Seismic recordings capture the earthquakes that preceded the eruption around 5:30 and the tremors that followed the explosion.

Since November, thousands of Icelanders have been evacuated from their homes in and around the town of Grindavik due to their proximity to the volcano on the Reykjanes Peninsula.

Since November, thousands of Icelanders have been evacuated from their homes in and around the town of Grindavik due to their proximity to the volcano on the Reykjanes Peninsula.

Iceland has extremely high levels of volcanic activity due to its location above the Mid-Atlantic Ridge.

This crack in the ocean floor divides the Eurasian and North American tectonic plates and allows frequent eruptions to occur.

The island itself suffers an eruption every four or five years, but the Reykjanes Peninsula has been dormant for eight centuries.

There have already been five eruptions since August 2022 and three since December alone.

This has led volcanologists to say that it was probably the beginning of a new era of activity in the region.

The biggest concern is that lava from this latest eruption will travel toward the city of Grindavik, 30 miles southwest of Iceland’s capital, Reykjavik.

Observations of the eruption suggest that it is unlikely to cause further damage to nearby settlements, as long as the flow continues to decrease.

Observations of the eruption suggest that it is unlikely to cause further damage to nearby settlements, as long as the flow continues to decrease.

Iceland is a particularly hotspot for seismic activity because it sits on the boundary of a tectonic plate called the Mid-Atlantic Ridge.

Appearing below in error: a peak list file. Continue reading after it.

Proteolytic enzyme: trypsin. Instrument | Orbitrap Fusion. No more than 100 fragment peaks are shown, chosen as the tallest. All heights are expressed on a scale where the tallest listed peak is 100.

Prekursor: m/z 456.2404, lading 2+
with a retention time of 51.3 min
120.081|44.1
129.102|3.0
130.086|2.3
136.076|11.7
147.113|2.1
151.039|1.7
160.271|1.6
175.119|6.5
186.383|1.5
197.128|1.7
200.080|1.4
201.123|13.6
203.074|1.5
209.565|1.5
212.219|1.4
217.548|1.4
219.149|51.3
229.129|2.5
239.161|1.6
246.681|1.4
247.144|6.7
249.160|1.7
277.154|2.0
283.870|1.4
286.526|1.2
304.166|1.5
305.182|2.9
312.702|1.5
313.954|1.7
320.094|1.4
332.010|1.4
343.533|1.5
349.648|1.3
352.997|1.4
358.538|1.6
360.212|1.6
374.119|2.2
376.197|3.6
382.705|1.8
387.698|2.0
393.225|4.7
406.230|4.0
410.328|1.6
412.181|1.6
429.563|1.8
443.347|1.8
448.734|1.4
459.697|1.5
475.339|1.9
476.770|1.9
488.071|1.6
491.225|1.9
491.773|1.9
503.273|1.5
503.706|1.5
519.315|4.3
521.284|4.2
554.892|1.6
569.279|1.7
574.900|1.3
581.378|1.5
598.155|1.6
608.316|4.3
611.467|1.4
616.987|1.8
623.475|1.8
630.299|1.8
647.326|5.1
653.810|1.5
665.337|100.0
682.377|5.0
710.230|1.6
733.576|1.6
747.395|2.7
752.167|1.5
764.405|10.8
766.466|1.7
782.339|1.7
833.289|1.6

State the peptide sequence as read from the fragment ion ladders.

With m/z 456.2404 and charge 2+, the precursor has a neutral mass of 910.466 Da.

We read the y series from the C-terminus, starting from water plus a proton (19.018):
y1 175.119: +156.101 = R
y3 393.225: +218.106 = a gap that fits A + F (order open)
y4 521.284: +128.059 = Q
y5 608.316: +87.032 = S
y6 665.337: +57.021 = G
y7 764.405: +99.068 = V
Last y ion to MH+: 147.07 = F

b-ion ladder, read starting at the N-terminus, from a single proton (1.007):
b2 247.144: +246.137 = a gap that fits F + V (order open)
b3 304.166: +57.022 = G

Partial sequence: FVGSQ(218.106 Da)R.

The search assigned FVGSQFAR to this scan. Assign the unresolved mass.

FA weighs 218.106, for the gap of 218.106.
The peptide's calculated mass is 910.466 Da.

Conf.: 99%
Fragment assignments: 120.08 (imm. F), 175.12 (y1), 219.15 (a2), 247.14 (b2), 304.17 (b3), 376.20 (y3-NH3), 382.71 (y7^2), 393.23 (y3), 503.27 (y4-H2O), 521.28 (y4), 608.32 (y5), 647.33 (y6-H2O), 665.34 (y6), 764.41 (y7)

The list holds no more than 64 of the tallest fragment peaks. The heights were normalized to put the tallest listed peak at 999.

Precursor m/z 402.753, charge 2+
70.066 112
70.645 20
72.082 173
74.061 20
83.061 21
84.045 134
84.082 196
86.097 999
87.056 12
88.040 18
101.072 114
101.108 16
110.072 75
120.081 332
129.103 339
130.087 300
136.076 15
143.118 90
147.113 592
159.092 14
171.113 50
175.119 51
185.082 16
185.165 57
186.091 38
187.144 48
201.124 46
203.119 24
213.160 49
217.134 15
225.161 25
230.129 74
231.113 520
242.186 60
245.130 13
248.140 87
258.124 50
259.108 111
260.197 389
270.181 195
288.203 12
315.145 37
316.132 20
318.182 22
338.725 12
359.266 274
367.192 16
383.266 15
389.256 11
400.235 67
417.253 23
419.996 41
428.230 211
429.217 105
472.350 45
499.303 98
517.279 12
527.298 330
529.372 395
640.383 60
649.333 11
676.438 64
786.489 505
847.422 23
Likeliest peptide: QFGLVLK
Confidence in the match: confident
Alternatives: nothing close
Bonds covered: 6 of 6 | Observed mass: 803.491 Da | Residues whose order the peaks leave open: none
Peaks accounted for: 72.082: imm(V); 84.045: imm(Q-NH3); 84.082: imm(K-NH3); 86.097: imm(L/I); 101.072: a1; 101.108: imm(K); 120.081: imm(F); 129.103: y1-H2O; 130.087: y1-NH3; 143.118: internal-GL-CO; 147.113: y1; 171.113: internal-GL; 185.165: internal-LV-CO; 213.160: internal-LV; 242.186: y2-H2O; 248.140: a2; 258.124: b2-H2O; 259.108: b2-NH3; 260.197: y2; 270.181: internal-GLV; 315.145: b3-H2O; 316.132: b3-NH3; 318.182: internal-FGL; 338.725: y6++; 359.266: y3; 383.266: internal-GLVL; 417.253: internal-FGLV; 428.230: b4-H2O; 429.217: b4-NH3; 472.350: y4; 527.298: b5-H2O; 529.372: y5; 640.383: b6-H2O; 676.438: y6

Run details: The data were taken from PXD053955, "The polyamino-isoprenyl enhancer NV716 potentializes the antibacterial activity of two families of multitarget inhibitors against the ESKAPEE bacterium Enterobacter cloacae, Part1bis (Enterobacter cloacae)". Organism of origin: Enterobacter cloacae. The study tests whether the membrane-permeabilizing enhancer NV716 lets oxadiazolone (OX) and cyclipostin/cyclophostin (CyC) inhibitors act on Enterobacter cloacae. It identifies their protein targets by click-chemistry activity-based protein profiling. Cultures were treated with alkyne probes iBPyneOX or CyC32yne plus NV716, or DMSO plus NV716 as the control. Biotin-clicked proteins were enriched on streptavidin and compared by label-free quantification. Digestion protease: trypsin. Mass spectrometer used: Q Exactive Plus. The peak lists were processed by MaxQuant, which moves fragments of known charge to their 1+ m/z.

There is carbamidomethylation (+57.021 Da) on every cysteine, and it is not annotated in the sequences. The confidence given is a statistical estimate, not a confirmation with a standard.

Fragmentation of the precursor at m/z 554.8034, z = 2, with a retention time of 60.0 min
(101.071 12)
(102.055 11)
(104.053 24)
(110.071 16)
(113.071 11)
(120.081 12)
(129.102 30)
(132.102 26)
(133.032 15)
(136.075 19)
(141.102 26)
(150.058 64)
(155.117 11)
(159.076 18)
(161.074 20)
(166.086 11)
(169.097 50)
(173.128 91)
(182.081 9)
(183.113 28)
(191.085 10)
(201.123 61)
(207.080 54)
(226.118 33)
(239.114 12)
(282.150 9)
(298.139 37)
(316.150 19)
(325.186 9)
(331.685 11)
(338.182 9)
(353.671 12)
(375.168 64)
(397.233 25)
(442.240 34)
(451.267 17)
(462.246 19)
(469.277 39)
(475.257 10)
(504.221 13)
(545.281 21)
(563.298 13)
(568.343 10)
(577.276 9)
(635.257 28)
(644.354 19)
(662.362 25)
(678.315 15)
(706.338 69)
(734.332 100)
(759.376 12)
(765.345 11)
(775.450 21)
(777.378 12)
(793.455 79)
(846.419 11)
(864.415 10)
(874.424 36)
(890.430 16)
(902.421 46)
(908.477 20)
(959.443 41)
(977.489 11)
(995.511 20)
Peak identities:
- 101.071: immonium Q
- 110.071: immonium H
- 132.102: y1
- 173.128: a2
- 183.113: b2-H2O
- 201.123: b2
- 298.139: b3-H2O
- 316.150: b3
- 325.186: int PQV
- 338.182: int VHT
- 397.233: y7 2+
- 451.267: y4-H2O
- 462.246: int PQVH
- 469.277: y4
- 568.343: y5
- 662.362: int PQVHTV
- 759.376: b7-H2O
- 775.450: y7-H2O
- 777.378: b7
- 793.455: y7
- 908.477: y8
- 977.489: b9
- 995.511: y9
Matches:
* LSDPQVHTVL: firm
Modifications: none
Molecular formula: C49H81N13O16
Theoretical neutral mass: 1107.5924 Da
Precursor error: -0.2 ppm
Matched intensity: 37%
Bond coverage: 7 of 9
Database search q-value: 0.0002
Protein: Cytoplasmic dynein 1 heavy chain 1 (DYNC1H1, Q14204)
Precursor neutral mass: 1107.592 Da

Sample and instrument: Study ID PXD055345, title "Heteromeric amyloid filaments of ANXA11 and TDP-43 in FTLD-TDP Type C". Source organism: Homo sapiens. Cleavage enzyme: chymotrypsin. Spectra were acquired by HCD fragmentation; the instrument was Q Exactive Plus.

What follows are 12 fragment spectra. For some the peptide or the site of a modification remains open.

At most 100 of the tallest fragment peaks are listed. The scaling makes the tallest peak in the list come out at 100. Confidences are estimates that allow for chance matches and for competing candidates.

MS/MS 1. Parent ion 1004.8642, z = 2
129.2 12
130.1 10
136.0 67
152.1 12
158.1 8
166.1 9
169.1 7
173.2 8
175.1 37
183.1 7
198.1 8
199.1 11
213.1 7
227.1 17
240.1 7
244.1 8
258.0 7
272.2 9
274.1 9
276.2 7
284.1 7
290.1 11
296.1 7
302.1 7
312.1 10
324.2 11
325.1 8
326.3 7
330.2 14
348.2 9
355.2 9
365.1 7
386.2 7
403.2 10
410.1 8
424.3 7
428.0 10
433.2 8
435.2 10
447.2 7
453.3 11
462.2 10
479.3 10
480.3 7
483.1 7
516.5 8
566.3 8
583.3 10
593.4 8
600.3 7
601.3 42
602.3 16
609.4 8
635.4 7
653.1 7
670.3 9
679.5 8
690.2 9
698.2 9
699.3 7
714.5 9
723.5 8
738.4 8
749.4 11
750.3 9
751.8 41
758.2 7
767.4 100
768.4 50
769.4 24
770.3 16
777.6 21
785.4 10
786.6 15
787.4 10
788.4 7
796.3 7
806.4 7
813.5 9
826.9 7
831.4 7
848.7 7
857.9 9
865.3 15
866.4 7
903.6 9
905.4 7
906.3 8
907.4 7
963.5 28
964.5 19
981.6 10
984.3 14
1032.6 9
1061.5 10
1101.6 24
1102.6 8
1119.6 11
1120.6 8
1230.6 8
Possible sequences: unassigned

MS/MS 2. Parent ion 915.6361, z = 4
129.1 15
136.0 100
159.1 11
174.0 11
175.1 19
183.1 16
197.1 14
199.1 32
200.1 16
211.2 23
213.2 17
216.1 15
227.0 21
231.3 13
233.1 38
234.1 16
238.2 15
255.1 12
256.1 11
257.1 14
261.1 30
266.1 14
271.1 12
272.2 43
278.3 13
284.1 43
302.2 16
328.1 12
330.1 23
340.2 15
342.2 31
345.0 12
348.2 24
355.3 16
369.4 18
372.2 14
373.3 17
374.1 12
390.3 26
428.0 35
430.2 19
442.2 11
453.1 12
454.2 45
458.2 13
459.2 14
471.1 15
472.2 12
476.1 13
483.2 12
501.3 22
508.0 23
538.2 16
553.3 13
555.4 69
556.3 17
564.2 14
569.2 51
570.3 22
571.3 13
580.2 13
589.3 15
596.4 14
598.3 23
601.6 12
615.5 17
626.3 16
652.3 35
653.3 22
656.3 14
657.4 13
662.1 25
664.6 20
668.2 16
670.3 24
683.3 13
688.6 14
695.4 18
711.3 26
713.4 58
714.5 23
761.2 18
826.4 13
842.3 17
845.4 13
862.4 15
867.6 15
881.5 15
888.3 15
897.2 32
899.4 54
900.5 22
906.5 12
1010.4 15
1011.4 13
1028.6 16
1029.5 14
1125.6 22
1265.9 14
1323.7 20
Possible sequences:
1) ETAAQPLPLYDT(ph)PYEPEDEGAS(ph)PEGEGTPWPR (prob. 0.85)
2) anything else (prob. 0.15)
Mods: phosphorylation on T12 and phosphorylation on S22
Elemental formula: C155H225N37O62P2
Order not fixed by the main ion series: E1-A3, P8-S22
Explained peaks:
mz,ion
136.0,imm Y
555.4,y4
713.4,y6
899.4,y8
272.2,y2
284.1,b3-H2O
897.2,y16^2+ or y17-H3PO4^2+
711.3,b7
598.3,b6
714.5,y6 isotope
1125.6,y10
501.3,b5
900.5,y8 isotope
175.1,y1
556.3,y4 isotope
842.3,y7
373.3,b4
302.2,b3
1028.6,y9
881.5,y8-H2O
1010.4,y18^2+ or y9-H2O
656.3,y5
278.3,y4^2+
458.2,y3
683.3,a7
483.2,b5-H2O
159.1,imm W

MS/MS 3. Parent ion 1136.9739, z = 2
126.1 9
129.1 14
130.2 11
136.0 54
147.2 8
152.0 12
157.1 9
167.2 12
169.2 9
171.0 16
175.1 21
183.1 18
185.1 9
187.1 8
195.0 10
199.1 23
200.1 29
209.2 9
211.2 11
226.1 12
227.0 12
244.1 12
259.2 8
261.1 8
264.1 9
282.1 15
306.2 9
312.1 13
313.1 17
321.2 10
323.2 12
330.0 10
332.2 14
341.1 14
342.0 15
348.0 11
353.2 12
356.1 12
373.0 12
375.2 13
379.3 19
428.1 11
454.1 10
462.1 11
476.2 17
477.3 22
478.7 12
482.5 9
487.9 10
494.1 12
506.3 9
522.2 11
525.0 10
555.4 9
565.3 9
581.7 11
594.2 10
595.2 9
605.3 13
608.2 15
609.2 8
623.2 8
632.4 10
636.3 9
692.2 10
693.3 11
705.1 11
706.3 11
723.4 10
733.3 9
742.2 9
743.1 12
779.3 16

Iceland is a particularly hotspot for seismic activity because it sits on the boundary of a tectonic plate called the Mid-Atlantic Ridge.

Since November, Grindavik’s 3,800 residents have been evacuated due to increased volcanic activity in the area.

In January, an eruption sent lava flows into the city that destroyed three houses after toppling a defensive wall that had been built nearby.

Lava from this latest eruption is currently moving away from populated areas and is unlikely to damage any more homes.

“The lava is flowing mainly westwards at this time and the flow appears to be slightly less than at the beginning of the December 18 eruption,” the IMO said.

However, Iceland’s civil protection agency has now declared a state of emergency after lava flows damaged vital hot water pipes.

This map shows the extent of lava flows from recent eruptions in the area. The darker region shows the lava flow from the December eruption, while the lighter region shows where the lava has traveled since this last eruption.

This map shows the extent of lava flows from recent eruptions in the area. The darker region shows the lava flow from the December eruption, while the lighter region shows where the lava has traveled since this last eruption.

This aerial image shows the extent of the lava flow. You can see how the latest lava flow has covered some parts of the lava left by the December eruption

This aerial image shows the extent of the lava flow. You can see how the latest lava flow has covered some parts of the lava left by the December eruption

The damage has left 20,000 people struggling to access hot water and may take days to repair.

The agency has warned residents in the affected area to conserve hot water and electricity and schools in the area are now closed.

There are also concerns that lava could reach key pipes near the Svartsengi geothermal power plant.

If this were to happen, another 30,000 people could be affected.

Yesterday afternoon, the IMO confirmed that the intensity of the eruption has continued to decline.

The IMO notes that the decrease in lava flow indicates that there is now less pressure built up beneath the fissure, raising hopes that further damage can be avoided.

You may also like